[For updated guidance on summer learning programs, please see Getting to Work on Summer Learning Revised 2nd Edition; for updated information on outcomes please see Every Summer Counts and Investing in Successful Summer Programs]
In a trio of reports, experts from Child Trends, a nonprofit nonpartisan research center, and the National Summer Learning Association share what they know about summer learning loss and possible solutions to this widespread problem. Effective and Promising Summer Learning Programs and Approaches for Economically-Disadvantaged Children and Youth reviews research on summer programs aimed at raising academic achievement or producing other long-term benefits, such as physical fitness, employment or college enrollment. It identifies successful programs as well as promising practices and questions for further research. The report also recommends strategies schools and communities can follow to reduce summer learning loss.
It's Time for Summer: An Analysis of Recent Policy and Funding Opportunities examines policies and funding streams at national, state and local levels that support summer learning for low-income children in major US cities. It also describes how these policies and funding streams might be structured to serve more students and provide them with both academic support and the same kind of enrichment resources available to middle-class youth.
Building Quality in Summer Learning Programs: Approaches and Recommendations describes seven strategies for improving summer programs for disadvantaged youth. These include establishing professional standards and credentials for summer staff members, developing research-based guidelines for the selection of a summer learning curriculum and connecting summer program providers with those offering professional development and other assistance.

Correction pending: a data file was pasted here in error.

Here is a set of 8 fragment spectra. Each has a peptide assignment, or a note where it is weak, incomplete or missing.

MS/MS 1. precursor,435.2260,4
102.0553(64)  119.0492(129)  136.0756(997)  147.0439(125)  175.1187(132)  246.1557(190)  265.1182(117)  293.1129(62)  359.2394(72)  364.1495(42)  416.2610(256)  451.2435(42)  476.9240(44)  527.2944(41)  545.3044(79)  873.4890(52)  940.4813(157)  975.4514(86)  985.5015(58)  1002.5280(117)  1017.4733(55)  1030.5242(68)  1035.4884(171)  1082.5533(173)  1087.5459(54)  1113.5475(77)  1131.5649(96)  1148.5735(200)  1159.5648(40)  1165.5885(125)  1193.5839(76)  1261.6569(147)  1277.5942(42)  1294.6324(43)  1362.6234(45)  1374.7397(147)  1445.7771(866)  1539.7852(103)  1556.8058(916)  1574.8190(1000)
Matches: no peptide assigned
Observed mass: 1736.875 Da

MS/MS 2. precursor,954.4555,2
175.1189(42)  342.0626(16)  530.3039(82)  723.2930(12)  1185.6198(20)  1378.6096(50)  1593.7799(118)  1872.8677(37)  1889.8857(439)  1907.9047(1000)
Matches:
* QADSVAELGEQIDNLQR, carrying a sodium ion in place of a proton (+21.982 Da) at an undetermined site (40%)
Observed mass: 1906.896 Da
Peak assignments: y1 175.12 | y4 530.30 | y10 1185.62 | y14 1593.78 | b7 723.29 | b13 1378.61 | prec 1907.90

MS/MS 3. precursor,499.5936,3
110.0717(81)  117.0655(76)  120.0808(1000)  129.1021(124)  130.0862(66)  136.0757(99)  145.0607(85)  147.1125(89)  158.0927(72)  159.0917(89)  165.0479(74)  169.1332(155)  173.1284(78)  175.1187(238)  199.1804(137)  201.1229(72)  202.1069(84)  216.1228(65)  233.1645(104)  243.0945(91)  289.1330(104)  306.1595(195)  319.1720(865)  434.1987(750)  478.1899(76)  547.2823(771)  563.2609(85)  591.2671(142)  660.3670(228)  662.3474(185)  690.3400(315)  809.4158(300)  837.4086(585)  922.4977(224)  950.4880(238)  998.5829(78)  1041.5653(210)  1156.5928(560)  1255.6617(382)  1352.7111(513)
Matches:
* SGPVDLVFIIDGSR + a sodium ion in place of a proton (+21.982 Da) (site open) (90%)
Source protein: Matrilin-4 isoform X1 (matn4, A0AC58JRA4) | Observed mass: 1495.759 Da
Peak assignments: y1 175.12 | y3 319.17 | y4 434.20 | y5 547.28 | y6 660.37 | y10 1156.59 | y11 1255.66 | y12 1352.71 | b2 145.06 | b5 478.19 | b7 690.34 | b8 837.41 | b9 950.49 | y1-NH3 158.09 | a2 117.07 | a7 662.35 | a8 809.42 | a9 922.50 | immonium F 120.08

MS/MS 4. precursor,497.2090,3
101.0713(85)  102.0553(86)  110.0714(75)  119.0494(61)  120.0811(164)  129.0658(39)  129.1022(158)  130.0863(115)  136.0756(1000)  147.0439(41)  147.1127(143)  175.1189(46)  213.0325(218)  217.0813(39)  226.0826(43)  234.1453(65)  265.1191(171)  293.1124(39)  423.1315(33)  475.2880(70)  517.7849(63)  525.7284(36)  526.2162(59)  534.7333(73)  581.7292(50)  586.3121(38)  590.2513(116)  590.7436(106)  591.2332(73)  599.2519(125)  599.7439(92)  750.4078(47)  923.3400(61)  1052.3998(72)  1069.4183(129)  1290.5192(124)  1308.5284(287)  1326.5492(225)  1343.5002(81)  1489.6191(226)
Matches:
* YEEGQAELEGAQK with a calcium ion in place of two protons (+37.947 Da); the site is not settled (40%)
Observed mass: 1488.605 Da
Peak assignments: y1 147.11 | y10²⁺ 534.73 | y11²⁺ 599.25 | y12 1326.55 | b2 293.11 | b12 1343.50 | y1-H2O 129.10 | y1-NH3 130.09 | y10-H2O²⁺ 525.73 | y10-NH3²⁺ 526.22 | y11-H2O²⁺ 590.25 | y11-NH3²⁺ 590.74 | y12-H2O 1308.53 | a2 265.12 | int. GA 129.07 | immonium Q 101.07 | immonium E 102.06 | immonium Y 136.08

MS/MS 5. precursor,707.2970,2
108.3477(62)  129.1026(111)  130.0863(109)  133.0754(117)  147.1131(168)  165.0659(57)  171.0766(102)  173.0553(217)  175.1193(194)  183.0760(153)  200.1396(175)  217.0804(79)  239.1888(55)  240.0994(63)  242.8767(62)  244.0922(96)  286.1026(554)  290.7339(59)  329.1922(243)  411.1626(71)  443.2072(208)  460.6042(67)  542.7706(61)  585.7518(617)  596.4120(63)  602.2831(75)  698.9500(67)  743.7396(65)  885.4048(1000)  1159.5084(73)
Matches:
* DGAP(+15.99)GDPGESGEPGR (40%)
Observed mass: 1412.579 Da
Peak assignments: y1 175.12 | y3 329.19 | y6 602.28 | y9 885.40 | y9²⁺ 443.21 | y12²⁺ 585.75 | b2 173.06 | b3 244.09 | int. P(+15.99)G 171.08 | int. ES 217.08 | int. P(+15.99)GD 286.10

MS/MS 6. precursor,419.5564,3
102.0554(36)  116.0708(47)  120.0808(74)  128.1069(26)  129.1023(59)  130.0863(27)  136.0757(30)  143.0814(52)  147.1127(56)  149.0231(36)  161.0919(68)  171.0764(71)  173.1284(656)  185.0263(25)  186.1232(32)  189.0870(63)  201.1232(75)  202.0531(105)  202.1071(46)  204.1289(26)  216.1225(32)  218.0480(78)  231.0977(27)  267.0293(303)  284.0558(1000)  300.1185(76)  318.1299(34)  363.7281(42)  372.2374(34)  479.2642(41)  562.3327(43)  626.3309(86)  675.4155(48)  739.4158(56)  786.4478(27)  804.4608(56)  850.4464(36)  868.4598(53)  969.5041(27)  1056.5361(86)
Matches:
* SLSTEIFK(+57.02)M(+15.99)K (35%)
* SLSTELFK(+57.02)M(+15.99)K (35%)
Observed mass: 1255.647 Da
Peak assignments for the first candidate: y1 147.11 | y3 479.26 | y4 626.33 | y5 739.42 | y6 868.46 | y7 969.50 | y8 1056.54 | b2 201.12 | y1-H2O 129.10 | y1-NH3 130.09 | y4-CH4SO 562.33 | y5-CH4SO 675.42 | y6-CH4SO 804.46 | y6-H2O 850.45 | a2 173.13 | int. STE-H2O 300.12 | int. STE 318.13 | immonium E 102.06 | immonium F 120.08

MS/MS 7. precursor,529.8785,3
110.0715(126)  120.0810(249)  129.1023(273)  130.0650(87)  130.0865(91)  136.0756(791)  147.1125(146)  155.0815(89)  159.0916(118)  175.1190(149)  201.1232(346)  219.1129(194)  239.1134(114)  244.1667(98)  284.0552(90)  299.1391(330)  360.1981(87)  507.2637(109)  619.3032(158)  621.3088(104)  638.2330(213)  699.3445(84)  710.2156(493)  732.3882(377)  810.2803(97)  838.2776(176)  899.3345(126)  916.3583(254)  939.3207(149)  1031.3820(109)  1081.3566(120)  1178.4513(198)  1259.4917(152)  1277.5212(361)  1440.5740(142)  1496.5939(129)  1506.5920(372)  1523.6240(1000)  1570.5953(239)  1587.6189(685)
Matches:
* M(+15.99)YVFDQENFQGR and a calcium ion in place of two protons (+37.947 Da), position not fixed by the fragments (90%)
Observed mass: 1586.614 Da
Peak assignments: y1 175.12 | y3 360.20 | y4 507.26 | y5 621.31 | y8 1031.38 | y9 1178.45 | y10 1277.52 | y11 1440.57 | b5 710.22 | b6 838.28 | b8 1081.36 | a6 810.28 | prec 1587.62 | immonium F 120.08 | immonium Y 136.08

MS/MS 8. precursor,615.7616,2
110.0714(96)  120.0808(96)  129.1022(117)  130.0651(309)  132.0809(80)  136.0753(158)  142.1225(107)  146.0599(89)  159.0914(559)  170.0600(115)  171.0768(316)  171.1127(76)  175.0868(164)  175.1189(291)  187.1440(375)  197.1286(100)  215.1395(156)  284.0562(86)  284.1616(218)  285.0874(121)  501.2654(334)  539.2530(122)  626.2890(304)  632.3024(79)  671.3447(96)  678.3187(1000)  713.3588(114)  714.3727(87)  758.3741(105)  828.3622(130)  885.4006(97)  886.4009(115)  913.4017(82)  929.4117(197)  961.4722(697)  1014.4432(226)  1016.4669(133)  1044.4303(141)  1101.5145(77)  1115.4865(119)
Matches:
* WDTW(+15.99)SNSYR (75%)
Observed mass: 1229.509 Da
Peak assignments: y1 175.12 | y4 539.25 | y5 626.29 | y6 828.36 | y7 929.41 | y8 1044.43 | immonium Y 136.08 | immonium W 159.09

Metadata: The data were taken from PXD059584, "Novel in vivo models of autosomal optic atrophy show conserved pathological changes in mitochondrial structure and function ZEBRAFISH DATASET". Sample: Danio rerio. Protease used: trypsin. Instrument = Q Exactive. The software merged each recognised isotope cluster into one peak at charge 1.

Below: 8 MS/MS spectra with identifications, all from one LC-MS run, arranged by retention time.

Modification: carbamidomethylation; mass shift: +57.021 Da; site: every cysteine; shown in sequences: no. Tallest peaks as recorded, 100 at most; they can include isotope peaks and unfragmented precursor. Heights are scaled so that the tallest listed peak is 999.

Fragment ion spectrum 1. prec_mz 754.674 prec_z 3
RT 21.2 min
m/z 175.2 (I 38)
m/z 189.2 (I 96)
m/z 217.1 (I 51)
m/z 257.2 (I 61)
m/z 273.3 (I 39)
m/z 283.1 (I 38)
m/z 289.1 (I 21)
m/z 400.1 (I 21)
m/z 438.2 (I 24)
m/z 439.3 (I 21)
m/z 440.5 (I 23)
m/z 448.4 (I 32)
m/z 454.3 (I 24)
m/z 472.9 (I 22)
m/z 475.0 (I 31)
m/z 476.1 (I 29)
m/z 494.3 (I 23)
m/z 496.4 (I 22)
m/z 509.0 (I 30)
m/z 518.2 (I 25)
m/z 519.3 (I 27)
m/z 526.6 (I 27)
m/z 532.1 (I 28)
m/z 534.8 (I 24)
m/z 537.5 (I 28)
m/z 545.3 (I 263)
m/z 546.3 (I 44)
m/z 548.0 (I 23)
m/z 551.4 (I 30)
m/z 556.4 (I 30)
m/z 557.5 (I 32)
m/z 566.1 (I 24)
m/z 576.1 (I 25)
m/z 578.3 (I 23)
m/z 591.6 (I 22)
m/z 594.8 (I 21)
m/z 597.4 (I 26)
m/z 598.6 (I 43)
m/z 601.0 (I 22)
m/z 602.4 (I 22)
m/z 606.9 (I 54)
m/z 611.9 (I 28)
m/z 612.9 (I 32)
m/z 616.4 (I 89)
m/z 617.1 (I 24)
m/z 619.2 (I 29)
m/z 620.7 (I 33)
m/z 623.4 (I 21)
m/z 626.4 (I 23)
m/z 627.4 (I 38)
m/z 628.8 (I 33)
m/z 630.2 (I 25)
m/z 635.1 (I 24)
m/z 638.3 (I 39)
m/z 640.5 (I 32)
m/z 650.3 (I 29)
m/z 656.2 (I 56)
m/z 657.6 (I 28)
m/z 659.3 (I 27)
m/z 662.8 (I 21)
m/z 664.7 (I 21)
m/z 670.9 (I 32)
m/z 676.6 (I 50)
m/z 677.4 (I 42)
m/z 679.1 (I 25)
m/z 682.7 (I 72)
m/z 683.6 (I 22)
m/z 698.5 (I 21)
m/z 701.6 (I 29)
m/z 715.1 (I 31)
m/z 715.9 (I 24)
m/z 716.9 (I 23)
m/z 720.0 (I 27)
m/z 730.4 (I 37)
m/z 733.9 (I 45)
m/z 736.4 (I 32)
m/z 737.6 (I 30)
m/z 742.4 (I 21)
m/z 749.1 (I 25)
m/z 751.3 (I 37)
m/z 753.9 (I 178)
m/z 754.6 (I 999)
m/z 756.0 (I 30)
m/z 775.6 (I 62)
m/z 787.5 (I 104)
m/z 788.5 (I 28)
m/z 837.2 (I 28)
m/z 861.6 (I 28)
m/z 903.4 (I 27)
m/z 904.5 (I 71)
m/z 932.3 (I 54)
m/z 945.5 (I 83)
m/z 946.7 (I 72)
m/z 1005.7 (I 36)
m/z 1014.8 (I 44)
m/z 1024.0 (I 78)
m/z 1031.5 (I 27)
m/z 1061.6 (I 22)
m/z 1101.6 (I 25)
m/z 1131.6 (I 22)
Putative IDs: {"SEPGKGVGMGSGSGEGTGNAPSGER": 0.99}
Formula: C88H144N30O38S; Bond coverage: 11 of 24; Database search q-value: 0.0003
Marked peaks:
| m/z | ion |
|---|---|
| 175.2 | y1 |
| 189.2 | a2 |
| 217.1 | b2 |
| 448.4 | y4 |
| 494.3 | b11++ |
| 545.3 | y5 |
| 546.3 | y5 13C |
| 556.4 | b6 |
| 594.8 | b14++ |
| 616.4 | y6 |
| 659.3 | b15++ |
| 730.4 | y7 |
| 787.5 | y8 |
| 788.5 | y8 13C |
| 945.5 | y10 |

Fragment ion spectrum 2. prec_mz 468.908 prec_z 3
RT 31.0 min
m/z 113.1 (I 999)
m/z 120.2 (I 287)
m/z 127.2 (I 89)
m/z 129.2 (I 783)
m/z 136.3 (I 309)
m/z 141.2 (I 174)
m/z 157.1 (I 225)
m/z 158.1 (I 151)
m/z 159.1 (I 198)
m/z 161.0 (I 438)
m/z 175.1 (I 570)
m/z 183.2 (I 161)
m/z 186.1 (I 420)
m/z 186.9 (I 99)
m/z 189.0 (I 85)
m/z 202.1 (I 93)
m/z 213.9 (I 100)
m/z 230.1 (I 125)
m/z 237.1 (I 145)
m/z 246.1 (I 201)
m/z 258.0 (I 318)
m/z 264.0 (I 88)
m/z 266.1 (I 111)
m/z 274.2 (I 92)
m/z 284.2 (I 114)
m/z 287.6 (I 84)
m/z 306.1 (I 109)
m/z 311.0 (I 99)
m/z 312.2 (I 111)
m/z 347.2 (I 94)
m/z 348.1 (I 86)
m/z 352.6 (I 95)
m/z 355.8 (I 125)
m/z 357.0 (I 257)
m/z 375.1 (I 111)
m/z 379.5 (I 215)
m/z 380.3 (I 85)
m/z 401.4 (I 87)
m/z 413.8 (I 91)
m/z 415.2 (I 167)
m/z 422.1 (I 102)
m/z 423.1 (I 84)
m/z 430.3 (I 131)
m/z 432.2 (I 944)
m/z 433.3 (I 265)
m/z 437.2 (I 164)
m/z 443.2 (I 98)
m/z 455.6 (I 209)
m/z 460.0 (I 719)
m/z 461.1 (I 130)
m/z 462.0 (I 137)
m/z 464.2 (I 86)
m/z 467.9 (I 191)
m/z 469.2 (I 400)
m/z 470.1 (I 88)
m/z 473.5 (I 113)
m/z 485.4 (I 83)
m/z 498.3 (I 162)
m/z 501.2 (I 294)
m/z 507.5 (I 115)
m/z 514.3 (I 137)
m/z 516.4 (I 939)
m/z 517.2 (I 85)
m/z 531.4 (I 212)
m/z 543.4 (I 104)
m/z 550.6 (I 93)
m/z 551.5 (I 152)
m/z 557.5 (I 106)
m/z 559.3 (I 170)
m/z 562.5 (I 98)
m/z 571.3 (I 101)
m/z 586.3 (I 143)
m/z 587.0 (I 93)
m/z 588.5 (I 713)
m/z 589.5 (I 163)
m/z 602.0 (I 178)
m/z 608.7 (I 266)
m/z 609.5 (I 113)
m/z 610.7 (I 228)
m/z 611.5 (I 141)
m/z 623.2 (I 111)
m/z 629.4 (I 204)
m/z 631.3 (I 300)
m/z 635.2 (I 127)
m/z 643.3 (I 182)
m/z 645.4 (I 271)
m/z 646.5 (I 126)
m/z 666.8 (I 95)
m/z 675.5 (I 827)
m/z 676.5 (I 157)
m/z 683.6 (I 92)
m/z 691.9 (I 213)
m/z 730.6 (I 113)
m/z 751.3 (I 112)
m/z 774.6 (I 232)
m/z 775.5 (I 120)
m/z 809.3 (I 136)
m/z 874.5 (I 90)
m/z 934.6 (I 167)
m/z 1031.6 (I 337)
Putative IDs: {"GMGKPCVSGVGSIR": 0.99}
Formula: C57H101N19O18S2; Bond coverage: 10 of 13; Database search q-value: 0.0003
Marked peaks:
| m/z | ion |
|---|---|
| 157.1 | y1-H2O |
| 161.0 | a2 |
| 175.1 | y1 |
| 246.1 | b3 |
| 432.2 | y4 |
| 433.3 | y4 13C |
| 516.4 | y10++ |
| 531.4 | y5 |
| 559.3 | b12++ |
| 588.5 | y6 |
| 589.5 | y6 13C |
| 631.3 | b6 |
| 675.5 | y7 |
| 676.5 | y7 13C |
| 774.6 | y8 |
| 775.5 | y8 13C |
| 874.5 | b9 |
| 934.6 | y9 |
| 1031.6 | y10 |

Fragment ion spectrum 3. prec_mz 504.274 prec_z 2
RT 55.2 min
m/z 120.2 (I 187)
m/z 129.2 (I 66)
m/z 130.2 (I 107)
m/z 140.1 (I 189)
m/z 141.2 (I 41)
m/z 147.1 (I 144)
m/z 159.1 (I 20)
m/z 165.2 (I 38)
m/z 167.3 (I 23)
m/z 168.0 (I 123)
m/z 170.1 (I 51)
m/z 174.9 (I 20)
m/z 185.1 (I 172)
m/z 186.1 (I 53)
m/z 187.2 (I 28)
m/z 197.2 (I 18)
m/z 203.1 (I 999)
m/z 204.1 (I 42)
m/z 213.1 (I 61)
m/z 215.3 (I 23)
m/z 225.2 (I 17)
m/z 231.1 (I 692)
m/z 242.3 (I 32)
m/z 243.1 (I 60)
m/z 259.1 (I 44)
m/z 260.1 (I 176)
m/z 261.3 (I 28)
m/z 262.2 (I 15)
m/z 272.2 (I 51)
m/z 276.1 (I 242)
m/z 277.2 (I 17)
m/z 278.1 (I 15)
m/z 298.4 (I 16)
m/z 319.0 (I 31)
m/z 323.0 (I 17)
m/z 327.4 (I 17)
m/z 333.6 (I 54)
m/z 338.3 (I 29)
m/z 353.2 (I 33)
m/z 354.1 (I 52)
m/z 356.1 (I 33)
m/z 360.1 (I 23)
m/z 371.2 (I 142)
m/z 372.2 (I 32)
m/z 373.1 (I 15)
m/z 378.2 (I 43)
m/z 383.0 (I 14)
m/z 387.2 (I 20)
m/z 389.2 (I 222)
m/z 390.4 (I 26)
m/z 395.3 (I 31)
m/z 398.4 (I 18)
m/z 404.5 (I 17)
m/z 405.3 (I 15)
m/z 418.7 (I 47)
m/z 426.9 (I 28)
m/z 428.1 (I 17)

Points of Interest
Children who need summer learning programs the most are least likely to participate. Enrollment in summer programs is lower for kids who are less engaged in school, exhibit behavior problems, don't participate in social and recreation clubs during the school year, and live in single parent homes or in families with incomes below 200 percent of the poverty line.
To stay on track academically, low-income kids need more than academic remediation in the summer. They need programs offering sports, science projects, hikes through the forest, trips to historic sites, and dance, drama or poetry—just like middle-class kids.
Extending afterschool programs into the summer is more affordable than launching new independent summer learning programs. It also attracts better qualified staff members who usually prefer year-round rather than seasonal employment. Changes to the 21st Century Community Learning Centers Program (CCLC) federal grant program could help more academic support and enrichment programs operate year-round.